There is often a deep divide between those who practice Messianic Judaism and those in traditional Christianity. This saddens me because after I took the plunge into a Messianic faith, about 90% of the true believers in my life were and still are in traditional Christianity. This causes a certain amount of difficulty. My family and friends believe I've lost my mind, my faith, or both. Yet, what I have experienced in coming to a Messianic faith rivals my initial born-again experience. And as I have studied, I have found that having a Messianic faith answers many of the questions that I have had over the years. So, I would like to begin a study of some of the Scripture verses that divide Messianics and other Christians in the hope of finding some understanding between us. At the same time I want to remind my traditional Christian audience that most of what Messianics believe is exactly what the traditionals believe. We are brothers and sisters in Christ.
Also, I want to recognize that the Messianic movement is not 100% unified in its beliefs. This seems to be the way of all Christianity. Therefore, I will be teaching what I have come to believe, but my views may not represent what all Messianics believe.
Has the Law been done away with?
We are going to begin by looking at the passage in Scripture that gives us Yeshua's/Jesus' understanding of The Law in His own words.
Matthew 5:17-19 (KJV)
Think not that I am come to destroy the law, or the prophets: I am not come to destroy, but to fulfil.
For verily I say unto you, Till heaven and earth pass, one jot or one tittle shall in no wise pass from the law, till all be fulfilled.
Whosoever therefore shall break one of these least commandments, and shall teach men so, he shall be called the least in the kingdom of heaven: but whosoever shall do and teach them, the same shall be called great in the kingdom of heaven.
In the Gospels we find that Yeshua came into conflict with the religious leaders of His day, the Pharisees, Sadducees, and others. We see in verse 17 that they believed that Yeshua had come to destroy The Law. However, Yeshua had to have observed and kept The Law perfectly in order for His death to qualify as our payment for our sin, so we know that Yeshua could not have actually broken The Law. The conflict must then be over a mistaken view that the religious leaders had over Yeshua's behavior, or over other things besides the written Law of God. In any case, the religious leaders accused Yeshua of violating The Law and by doing so "destroying" The Law.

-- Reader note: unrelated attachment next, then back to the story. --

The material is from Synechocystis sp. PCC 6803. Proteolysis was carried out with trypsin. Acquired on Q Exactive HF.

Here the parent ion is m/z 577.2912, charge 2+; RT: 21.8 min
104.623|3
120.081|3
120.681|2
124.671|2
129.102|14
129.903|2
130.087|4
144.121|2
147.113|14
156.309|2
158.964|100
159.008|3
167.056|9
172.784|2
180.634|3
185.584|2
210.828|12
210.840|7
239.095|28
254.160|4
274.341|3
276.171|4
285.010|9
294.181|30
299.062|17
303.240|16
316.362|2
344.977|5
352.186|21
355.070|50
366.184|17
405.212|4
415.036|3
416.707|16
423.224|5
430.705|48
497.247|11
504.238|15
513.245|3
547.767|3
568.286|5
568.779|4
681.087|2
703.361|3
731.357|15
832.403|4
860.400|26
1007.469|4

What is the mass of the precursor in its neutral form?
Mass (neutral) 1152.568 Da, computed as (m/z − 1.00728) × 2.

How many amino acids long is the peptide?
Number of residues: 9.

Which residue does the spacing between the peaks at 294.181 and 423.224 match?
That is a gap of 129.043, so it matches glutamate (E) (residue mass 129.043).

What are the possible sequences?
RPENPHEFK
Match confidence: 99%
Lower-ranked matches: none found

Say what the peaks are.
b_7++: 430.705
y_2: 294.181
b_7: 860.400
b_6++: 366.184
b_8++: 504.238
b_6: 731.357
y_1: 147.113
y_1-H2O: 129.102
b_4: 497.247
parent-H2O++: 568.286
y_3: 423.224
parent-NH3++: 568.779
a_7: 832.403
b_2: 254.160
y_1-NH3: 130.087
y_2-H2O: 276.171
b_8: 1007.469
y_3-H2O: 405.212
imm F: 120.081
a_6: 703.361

Yeshua's answer is that He came not to destroy The Law, but to fulfill The Law. This is where Messianic believers and traditional Christians part company. Traditional Christianity says that by fulfilling The Law we no longer need to keep it. (Some would add that we still need to keep the "moral" law. Others say that we still need to keep those commandments that are restated in the New Testament.) But Messianics believe that fulfilling The Law doesn't mean that we don't need to continue to keep it.
The Greek word translated "fulfill" is the word "plerosai", which literally means "to fill". In other words Yeshua came not to destroy The Law, but to fill up, or complete The Law. He came to give it its full understanding. This meaning of the word "fulfill" should resonate with anyone reading the rest of Chapter 5 of Matthew from verses 20 - 48 where Yeshua actually stiffens the understanding of The Law. For example, the definition of adultery is broadened to include lusting after someone. Yeshua "fills up" or "makes complete" the understanding of adultery. And if The Law has been fulfilled in the sense that we don't have to keep it any more, why is there a distinction made for commandments like those against adultery? If that has been fulfilled, why can't we now commit adultery? Yet, no one seems to advocate this practice.
Verses 18 and 19 finish out Yeshua's thought. He plainly says that until earth and heaven are gone, not one small part of The Law will go away. It is not until the end of time that all will be completed or fulfilled. And verse 19 states that anyone breaking the least commandment or teaching others to break the least commandment will be called the least in the kingdom of God. Then the opposite is stated, that anyone keeping the least commandment or teaching others to keep the least commandment will be called great in the kingdom of God. Exactly what is the least commandment? Is is keeping the Saturday Sabbath, or fasting on Yom Kippur? It doesn't really matter. Yeshua is saying that we must obey The Law and we mustn't teach others to disobey. Clearly, Yeshua is saying that The Law is still in force.
Traditional Christians at this point, no doubt, have many other verses in mind that refute the Messianic position. Most of these verses come from Paul. I will deal with these in future posts. But, in order to show that Paul was also not for abolishing The Law, we find the following:
Romans 3:31 (KJV)
Do we then make void the law through faith? God forbid: yea, we establish the law.
By insisting that fulfilling means "we don't have to keep The Law any more" we have "destroyed" The Law whether we think so or not. And since this is what Yeshua taught against, we should realize that our traditional understanding cannot possibly be correct. And let us not be religious Pharisees, convicting Yeshua of destroying The Law.